Tales of Character
Updated: Apr 23, 2020
The bible almost exclusively treats widows with reverence but there is a reason for this. From Tamar in Genesis 38 to the unnamed widows who mourned the death of Tabitha and provoked her resurrection in Acts 9, 12 women/group of women were described as widows in the bible (there may have been others who were not expressly stated). Every one of these women whose stories were narrated acted with dignity in combination other characteristics such as generosity, drive and Resilience.
Everyone can take lessons from these widows - usually we cannot decide what life throws at us but our response to circumstances is what defines us as people. If we react to our circumstances, no matter how terrible they may be, in undignified ways – we lose our dignity. We do not lose our dignity because of what happens to us, we lose dignity as a result of our actions/inaction.
Conversely, our responses dignify us. Consider Ruth, the Moabite, who had lost her husband and chose loyalty to her mother-in-law and God over returning to her old family and worship. She chose also to work hard and be generous to her mother-in-law, Naomi. In the end, her loyalty, diligence and generosity were rewarded – she became remarried to Obed, David’s grandfather and is mentioned in the lineage of Christ. Certainly, losing her husband was catastrophic but her response was not just dignified (as Orpah’s also was), it was a sign of Faith – and she got her reward.
In the remainder of this section, we focus on 3 of these widows: The widow of Zarephath from 1 Kings, the prophet’s widow from 2 Kings and the widows mourning Tabitha’s death in the book of Acts. In each of the cases we describe their circumstances and take lessons from their character.
Faith Proven in Kindness - The widow of Zarephath 1 Kings 17:8-24
Elijah was a victim of his own declaration. Having declared drought, he himself became a victim of Hunger, then God instructed him to go to Zarephath where He had instructed a widow to provide for Elijah. When Elijah met the widow, we learn that she had so little left that it was her hope that she ate her last meal with her son and die. Yet, this widow who had so little left trusted God and obeyed the prophet – her reward was a continued sustenance.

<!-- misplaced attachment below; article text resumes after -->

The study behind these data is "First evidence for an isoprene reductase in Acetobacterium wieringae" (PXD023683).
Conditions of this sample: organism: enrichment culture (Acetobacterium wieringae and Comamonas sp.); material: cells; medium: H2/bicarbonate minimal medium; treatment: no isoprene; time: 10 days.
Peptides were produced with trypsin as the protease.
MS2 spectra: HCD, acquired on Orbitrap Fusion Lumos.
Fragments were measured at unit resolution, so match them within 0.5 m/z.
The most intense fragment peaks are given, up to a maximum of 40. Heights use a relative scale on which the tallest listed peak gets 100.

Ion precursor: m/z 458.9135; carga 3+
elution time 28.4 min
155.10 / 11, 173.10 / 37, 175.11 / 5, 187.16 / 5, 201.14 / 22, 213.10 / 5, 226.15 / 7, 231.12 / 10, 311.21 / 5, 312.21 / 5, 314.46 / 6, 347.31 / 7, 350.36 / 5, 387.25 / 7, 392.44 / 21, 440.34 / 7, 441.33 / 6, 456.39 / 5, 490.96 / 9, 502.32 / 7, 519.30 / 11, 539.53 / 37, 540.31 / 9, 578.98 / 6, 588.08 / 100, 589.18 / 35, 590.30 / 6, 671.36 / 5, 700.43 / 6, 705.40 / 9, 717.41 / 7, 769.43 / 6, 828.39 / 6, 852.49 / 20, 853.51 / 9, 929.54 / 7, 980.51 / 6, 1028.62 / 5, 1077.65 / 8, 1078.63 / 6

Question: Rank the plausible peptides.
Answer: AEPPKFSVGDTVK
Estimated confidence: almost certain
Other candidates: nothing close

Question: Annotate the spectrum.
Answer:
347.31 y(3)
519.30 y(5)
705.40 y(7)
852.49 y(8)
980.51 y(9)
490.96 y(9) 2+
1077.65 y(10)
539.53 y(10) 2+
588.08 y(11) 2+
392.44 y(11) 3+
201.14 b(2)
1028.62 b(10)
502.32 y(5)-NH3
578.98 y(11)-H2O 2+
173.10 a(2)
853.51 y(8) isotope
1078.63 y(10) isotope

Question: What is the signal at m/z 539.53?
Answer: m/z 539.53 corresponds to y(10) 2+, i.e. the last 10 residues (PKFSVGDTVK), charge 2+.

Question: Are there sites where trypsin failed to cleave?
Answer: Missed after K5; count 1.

We learn that she did not just provide food for Elijah once, she also provided a home for the prophet. When her son fell ill and died, the prophet was right at her doorstep to raise him up.
The widow of Zarephath’s emphasizes absolute Faith in God and obedience to the prophet, as well as a heart of Kindness. Widows are truly vulnerable in our community and in many parts of the world today, yet we must remain kind, and our trust in God to do as he wishes must never fail.
Faith. To my mind, the obedience of the widow of Zarephath was almost equivalent to that of Abraham – except that Abraham did not know that he was being tested nor did he know the reward his faith would attract. Yet, both Abraham and the widow were willing to bet their Sons’ lives on the faithfulness of God…this is powerful. Interestingly, from the second half of her story, we learn that rather than lose a son, she saved his life twice over. If she had not obeyed, she and her son would have eaten their last and likely died. And again, when the son died of an illness, Elijah was there to raise him up. Her rewards were double portion her son lived, and God provided for her.
Sacrifice. she gave her last; she gave her all. Despite the widow’s dire circumstance, facing the almost certain death of herself and her son, she chose to share the little she had.